Dr Caroline Bressey
Dept of Geography
Faculty of S&HS
- Joined UCL
- 10th Jan 2005
Caroline Bressey’s research interests are focused on historical and cultural geographies of the black presence in Britain, particularly London, Victorian theories of race and anti-racism and the links between contemporary identity and the diverse histories of London.
The Black presence in Victorian London: To date my research has focused upon Black women and their experiences in four arenas of Victorian life: institutions, imperial elite society, work and anti-racist politics. I am now working to recover biographies of Black Victorian men and integrate these into a new historical geography of London.
Historical geographies of anti-racism: Edited and distributed by Catherine Impey, Anti-Caste was a journal of early forms of anti-racist/race prejudice literature in Britain. First published in March 1888, Impey eventually oversaw the transfer of Anti-Caste the journal to a Society for the Recognition of the Brotherhood of Man, and passed the editorship of its newly named journal Fraternity to the Dominican born Celestine Edwards in 1893. The following year Edwards died and Impey began to republish her own journal once again, but she only managed to publish three issues, before, for some reason, she fell silent. My current research focuses upon the geographical imagination of Impey's writings in Anti-Caste, as well as the geography of Anti-Caste's readership and its place in the history of the anti-racist movement in Britain. A biography of Catherine Impey, ‘Empire, Race and the Politics of Anti-Caste' will be published by Bloomsbury Academic in December 2013.
Looking for Blackness: race, representation and photography The absence of so-called racial or ethnic descriptions in British national records such as the census means there is no way to tell how many black men and women walked the streets of our cities, towns and villages, and slip past our eyes and through our fingers because we cannot see them in printed texts. So, as well as attempting to reconstruct the biographies of individual black men and women, I am interested in the theoretical issues raised from using photographs in the research of black history.
Public history and urban landscapes: I am also interested in the representation of black history in London’s urban landscape and the relationship between British identity, public history and the place of black history within urban and rural landscapes.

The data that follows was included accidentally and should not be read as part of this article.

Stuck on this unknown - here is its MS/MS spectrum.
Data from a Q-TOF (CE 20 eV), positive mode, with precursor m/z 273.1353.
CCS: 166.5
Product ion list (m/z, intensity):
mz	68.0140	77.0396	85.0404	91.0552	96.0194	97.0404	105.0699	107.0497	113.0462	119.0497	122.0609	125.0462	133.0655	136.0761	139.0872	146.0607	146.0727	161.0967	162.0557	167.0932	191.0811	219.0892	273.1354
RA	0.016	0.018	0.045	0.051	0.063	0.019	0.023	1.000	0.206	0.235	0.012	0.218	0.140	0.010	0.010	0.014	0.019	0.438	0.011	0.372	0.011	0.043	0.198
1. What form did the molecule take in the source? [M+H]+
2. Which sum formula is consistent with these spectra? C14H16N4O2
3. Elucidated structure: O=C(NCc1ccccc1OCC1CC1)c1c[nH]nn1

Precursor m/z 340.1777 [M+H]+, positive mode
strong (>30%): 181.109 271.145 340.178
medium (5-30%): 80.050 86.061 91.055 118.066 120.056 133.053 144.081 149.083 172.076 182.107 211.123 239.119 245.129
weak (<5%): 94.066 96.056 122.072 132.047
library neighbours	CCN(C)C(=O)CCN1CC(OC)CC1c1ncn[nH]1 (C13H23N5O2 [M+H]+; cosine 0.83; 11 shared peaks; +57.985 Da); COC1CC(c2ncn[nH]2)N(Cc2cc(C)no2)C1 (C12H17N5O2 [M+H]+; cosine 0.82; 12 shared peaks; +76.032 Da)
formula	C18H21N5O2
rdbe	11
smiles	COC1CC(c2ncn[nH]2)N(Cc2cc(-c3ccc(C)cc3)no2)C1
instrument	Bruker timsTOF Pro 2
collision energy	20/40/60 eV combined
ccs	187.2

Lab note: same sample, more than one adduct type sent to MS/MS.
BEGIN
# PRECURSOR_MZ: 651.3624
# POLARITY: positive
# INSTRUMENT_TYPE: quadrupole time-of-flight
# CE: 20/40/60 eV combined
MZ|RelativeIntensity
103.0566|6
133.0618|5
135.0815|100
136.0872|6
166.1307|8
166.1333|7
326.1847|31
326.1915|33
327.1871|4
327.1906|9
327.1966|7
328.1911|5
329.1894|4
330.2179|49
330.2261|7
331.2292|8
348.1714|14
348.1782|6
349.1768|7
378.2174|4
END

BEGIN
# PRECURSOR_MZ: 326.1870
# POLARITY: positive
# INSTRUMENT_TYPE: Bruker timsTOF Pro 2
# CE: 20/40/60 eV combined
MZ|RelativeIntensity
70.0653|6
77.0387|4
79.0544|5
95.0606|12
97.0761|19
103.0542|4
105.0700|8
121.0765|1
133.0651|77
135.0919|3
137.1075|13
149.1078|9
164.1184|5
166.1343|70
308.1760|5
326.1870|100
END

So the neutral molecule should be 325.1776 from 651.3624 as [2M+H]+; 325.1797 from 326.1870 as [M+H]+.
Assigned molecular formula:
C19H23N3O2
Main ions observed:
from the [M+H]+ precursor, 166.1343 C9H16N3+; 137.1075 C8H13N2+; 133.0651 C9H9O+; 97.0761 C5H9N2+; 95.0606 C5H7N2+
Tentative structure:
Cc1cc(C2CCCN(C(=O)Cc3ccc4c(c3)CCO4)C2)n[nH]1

I currently convene and teach on two undergraduate courses, Global Geographies in the first year and Historical and Cultural Geography in the Second Year. I also contribute to MSc teaching and am happy to supervise PhD students on any of the themes highlighted in my Research Summary.
- University College London
- Doctorate, Doctor of Philosophy | 2002
- University of Cambridge
- First Degree, Bachelor of Arts (Honours) | 1997
BiographyCaroline Bressey is a cultural and historical geographer in the Department of Geography University College London where she has been a lecturer since 2008. Her main research focus is the lives of Black women and men in Victorian London, Victorian anti-racist activism and the representation of history in heritage sites. In 2012 – 2013 she has been the Principal Investigator on the ‘Drawing over the Colour Line’ a UK Arts and Humanities Research Council (AHRC) funded Research which examines geographies of art and cosmopolitan identities in London between the wars: http://drawingoverthecolourline.wordpress.com/
Caroline graduated from the University of Cambridge with BA Honours in Geography. In 1998 she joined the UCL Geography department as postgraduate student and was awarded her PhD Forgotten Geographies: Historical Geographies of Black Women in Victorian and Edwardian London in 2003. Between 2003 and 2007 Caroline continued to research the Black Presence in Victorian Britain and the role of the anti-racist community as an ESRC postdoctoral student and research fellow. In 2007 she became a lecturer in human geography and founded the Equiano Centre to support research into the Black Presence in Britain. In 2009 she was awarded a Philip Leverhulme Prize for an outstanding contribution to geography.